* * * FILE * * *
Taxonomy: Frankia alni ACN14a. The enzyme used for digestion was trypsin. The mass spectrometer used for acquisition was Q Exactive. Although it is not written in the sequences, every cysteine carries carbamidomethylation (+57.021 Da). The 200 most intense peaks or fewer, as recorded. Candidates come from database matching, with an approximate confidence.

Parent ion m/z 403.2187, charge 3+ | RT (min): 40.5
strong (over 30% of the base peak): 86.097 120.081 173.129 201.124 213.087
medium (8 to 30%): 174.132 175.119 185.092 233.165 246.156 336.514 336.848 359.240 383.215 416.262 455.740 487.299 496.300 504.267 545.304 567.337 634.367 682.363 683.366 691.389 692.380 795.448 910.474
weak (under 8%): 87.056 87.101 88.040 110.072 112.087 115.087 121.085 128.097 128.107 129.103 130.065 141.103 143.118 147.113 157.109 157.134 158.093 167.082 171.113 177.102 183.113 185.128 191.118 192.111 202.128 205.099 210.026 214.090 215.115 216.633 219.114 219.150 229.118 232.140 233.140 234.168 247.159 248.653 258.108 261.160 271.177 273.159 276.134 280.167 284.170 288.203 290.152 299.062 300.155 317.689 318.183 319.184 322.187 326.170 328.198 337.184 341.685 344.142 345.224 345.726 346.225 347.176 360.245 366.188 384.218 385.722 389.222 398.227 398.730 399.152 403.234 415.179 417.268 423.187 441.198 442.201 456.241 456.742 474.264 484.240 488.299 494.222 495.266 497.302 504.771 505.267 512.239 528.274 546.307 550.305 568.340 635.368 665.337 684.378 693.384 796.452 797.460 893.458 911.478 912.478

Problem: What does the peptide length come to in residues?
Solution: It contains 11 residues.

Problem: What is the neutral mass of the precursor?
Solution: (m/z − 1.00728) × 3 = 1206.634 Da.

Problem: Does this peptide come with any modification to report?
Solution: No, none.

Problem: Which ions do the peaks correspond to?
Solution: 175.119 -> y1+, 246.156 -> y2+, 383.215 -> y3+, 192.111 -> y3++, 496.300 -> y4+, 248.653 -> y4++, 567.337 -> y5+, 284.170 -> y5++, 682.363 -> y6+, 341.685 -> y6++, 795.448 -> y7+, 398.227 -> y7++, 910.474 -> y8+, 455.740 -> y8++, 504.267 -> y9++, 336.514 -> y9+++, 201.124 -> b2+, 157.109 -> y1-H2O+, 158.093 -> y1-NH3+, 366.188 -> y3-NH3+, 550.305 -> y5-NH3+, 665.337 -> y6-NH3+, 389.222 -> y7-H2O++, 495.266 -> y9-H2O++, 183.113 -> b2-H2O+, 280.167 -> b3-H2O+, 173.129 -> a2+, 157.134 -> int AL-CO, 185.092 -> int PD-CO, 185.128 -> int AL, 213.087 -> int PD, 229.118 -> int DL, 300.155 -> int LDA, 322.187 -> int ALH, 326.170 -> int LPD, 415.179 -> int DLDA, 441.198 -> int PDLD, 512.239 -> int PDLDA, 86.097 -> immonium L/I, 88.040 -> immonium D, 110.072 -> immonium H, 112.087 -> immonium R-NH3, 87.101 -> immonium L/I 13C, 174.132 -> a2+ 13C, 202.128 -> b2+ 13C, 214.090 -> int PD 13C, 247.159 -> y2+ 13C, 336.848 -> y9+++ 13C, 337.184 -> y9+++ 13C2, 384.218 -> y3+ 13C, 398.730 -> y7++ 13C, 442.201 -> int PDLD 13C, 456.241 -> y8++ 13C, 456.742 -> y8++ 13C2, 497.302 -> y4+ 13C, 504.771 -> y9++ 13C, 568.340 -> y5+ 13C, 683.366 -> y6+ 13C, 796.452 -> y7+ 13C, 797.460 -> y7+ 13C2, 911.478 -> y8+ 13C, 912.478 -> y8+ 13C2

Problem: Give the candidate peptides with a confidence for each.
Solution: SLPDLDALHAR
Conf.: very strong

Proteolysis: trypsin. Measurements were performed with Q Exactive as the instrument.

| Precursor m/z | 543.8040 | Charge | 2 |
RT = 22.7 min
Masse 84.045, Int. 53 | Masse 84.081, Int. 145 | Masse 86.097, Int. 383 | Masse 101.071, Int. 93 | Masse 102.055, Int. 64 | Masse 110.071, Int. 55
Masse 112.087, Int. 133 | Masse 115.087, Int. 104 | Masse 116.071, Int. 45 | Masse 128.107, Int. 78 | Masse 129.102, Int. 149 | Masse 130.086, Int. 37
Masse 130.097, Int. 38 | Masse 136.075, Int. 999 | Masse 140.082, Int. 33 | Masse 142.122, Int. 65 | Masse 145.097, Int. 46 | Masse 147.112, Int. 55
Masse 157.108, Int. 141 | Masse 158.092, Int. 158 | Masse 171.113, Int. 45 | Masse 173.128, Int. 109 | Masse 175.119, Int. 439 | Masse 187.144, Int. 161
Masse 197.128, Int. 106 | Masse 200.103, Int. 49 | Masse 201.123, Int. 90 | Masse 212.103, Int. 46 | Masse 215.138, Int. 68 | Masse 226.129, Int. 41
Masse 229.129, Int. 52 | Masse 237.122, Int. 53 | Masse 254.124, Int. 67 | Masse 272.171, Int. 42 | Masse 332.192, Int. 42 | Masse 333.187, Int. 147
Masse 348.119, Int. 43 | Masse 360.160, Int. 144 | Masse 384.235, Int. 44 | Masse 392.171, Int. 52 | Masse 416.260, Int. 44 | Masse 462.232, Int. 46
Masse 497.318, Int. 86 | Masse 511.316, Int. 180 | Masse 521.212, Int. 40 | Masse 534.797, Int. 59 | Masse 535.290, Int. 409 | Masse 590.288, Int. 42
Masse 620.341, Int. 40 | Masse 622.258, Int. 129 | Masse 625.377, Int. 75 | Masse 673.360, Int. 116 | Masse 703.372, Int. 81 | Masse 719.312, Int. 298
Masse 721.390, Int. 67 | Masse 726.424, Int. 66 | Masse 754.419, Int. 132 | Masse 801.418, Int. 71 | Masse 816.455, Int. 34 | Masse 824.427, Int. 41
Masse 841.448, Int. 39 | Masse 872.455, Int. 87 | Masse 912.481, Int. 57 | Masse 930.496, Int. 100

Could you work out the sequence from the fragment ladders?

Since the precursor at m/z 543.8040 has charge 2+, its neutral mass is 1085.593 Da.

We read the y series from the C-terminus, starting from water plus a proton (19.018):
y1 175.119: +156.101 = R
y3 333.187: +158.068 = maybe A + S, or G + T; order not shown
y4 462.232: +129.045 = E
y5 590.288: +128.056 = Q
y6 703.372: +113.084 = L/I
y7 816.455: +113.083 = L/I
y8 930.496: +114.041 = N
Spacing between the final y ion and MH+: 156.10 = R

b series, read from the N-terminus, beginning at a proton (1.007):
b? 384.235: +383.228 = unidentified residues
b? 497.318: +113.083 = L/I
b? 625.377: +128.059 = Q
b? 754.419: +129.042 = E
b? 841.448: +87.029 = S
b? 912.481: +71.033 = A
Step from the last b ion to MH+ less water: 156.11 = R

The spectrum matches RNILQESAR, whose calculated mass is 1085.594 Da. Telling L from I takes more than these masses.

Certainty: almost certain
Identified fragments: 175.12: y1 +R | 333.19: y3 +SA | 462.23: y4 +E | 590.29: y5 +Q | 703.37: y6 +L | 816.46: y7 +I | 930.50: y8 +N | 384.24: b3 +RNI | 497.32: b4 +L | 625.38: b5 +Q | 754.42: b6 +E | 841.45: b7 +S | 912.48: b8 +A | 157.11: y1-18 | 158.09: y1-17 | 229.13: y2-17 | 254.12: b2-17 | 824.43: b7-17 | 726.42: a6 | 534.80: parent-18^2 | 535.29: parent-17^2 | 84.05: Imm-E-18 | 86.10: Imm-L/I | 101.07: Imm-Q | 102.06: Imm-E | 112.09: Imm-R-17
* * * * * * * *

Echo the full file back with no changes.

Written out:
Taxonomy: Frankia alni ACN14a. The enzyme used for digestion was trypsin. The mass spectrometer used for acquisition was Q Exactive. Although it is not written in the sequences, every cysteine carries carbamidomethylation (+57.021 Da). The 200 most intense peaks or fewer, as recorded. Candidates come from database matching, with an approximate confidence.

Parent ion m/z 403.2187, charge 3+ | RT (min): 40.5
strong (over 30% of the base peak): 86.097 120.081 173.129 201.124 213.087
medium (8 to 30%): 174.132 175.119 185.092 233.165 246.156 336.514 336.848 359.240 383.215 416.262 455.740 487.299 496.300 504.267 545.304 567.337 634.367 682.363 683.366 691.389 692.380 795.448 910.474
weak (under 8%): 87.056 87.101 88.040 110.072 112.087 115.087 121.085 128.097 128.107 129.103 130.065 141.103 143.118 147.113 157.109 157.134 158.093 167.082 171.113 177.102 183.113 185.128 191.118 192.111 202.128 205.099 210.026 214.090 215.115 216.633 219.114 219.150 229.118 232.140 233.140 234.168 247.159 248.653 258.108 261.160 271.177 273.159 276.134 280.167 284.170 288.203 290.152 299.062 300.155 317.689 318.183 319.184 322.187 326.170 328.198 337.184 341.685 344.142 345.224 345.726 346.225 347.176 360.245 366.188 384.218 385.722 389.222 398.227 398.730 399.152 403.234 415.179 417.268 423.187 441.198 442.201 456.241 456.742 474.264 484.240 488.299 494.222 495.266 497.302 504.771 505.267 512.239 528.274 546.307 550.305 568.340 635.368 665.337 684.378 693.384 796.452 797.460 893.458 911.478 912.478

Problem: What does the peptide length come to in residues?
Solution: It contains 11 residues.

Problem: What is the neutral mass of the precursor?
Solution: (m/z − 1.00728) × 3 = 1206.634 Da.

Problem: Does this peptide come with any modification to report?
Solution: No, none.

Problem: Which ions do the peaks correspond to?
Solution: 175.119 -> y1+, 246.156 -> y2+, 383.215 -> y3+, 192.111 -> y3++, 496.300 -> y4+, 248.653 -> y4++, 567.337 -> y5+, 284.170 -> y5++, 682.363 -> y6+, 341.685 -> y6++, 795.448 -> y7+, 398.227 -> y7++, 910.474 -> y8+, 455.740 -> y8++, 504.267 -> y9++, 336.514 -> y9+++, 201.124 -> b2+, 157.109 -> y1-H2O+, 158.093 -> y1-NH3+, 366.188 -> y3-NH3+, 550.305 -> y5-NH3+, 665.337 -> y6-NH3+, 389.222 -> y7-H2O++, 495.266 -> y9-H2O++, 183.113 -> b2-H2O+, 280.167 -> b3-H2O+, 173.129 -> a2+, 157.134 -> int AL-CO, 185.092 -> int PD-CO, 185.128 -> int AL, 213.087 -> int PD, 229.118 -> int DL, 300.155 -> int LDA, 322.187 -> int ALH, 326.170 -> int LPD, 415.179 -> int DLDA, 441.198 -> int PDLD, 512.239 -> int PDLDA, 86.097 -> immonium L/I, 88.040 -> immonium D, 110.072 -> immonium H, 112.087 -> immonium R-NH3, 87.101 -> immonium L/I 13C, 174.132 -> a2+ 13C, 202.128 -> b2+ 13C, 214.090 -> int PD 13C, 247.159 -> y2+ 13C, 336.848 -> y9+++ 13C, 337.184 -> y9+++ 13C2, 384.218 -> y3+ 13C, 398.730 -> y7++ 13C, 442.201 -> int PDLD 13C, 456.241 -> y8++ 13C, 456.742 -> y8++ 13C2, 497.302 -> y4+ 13C, 504.771 -> y9++ 13C, 568.340 -> y5+ 13C, 683.366 -> y6+ 13C, 796.452 -> y7+ 13C, 797.460 -> y7+ 13C2, 911.478 -> y8+ 13C, 912.478 -> y8+ 13C2

Problem: Give the candidate peptides with a confidence for each.
Solution: SLPDLDALHAR
Conf.: very strong

Proteolysis: trypsin. Measurements were performed with Q Exactive as the instrument.

| Precursor m/z | 543.8040 | Charge | 2 |
RT = 22.7 min
Masse 84.045, Int. 53 | Masse 84.081, Int. 145 | Masse 86.097, Int. 383 | Masse 101.071, Int. 93 | Masse 102.055, Int. 64 | Masse 110.071, Int. 55
Masse 112.087, Int. 133 | Masse 115.087, Int. 104 | Masse 116.071, Int. 45 | Masse 128.107, Int. 78 | Masse 129.102, Int. 149 | Masse 130.086, Int. 37
Masse 130.097, Int. 38 | Masse 136.075, Int. 999 | Masse 140.082, Int. 33 | Masse 142.122, Int. 65 | Masse 145.097, Int. 46 | Masse 147.112, Int. 55
Masse 157.108, Int. 141 | Masse 158.092, Int. 158 | Masse 171.113, Int. 45 | Masse 173.128, Int. 109 | Masse 175.119, Int. 439 | Masse 187.144, Int. 161
Masse 197.128, Int. 106 | Masse 200.103, Int. 49 | Masse 201.123, Int. 90 | Masse 212.103, Int. 46 | Masse 215.138, Int. 68 | Masse 226.129, Int. 41
Masse 229.129, Int. 52 | Masse 237.122, Int. 53 | Masse 254.124, Int. 67 | Masse 272.171, Int. 42 | Masse 332.192, Int. 42 | Masse 333.187, Int. 147
Masse 348.119, Int. 43 | Masse 360.160, Int. 144 | Masse 384.235, Int. 44 | Masse 392.171, Int. 52 | Masse 416.260, Int. 44 | Masse 462.232, Int. 46
Masse 497.318, Int. 86 | Masse 511.316, Int. 180 | Masse 521.212, Int. 40 | Masse 534.797, Int. 59 | Masse 535.290, Int. 409 | Masse 590.288, Int. 42
Masse 620.341, Int. 40 | Masse 622.258, Int. 129 | Masse 625.377, Int. 75 | Masse 673.360, Int. 116 | Masse 703.372, Int. 81 | Masse 719.312, Int. 298
Masse 721.390, Int. 67 | Masse 726.424, Int. 66 | Masse 754.419, Int. 132 | Masse 801.418, Int. 71 | Masse 816.455, Int. 34 | Masse 824.427, Int. 41
Masse 841.448, Int. 39 | Masse 872.455, Int. 87 | Masse 912.481, Int. 57 | Masse 930.496, Int. 100

Could you work out the sequence from the fragment ladders?

Since the precursor at m/z 543.8040 has charge 2+, its neutral mass is 1085.593 Da.

We read the y series from the C-terminus, starting from water plus a proton (19.018):
y1 175.119: +156.101 = R
y3 333.187: +158.068 = maybe A + S, or G + T; order not shown
y4 462.232: +129.045 = E
y5 590.288: +128.056 = Q
y6 703.372: +113.084 = L/I
y7 816.455: +113.083 = L/I
y8 930.496: +114.041 = N
Spacing between the final y ion and MH+: 156.10 = R

b series, read from the N-terminus, beginning at a proton (1.007):
b? 384.235: +383.228 = unidentified residues
b? 497.318: +113.083 = L/I
b? 625.377: +128.059 = Q
b? 754.419: +129.042 = E
b? 841.448: +87.029 = S
b? 912.481: +71.033 = A
Step from the last b ion to MH+ less water: 156.11 = R

The spectrum matches RNILQESAR, whose calculated mass is 1085.594 Da. Telling L from I takes more than these masses.

Certainty: almost certain
Identified fragments: 175.12: y1 +R | 333.19: y3 +SA | 462.23: y4 +E | 590.29: y5 +Q | 703.37: y6 +L | 816.46: y7 +I | 930.50: y8 +N | 384.24: b3 +RNI | 497.32: b4 +L | 625.38: b5 +Q | 754.42: b6 +E | 841.45: b7 +S | 912.48: b8 +A | 157.11: y1-18 | 158.09: y1-17 | 229.13: y2-17 | 254.12: b2-17 | 824.43: b7-17 | 726.42: a6 | 534.80: parent-18^2 | 535.29: parent-17^2 | 84.05: Imm-E-18 | 86.10: Imm-L/I | 101.07: Imm-Q | 102.06: Imm-E | 112.09: Imm-R-17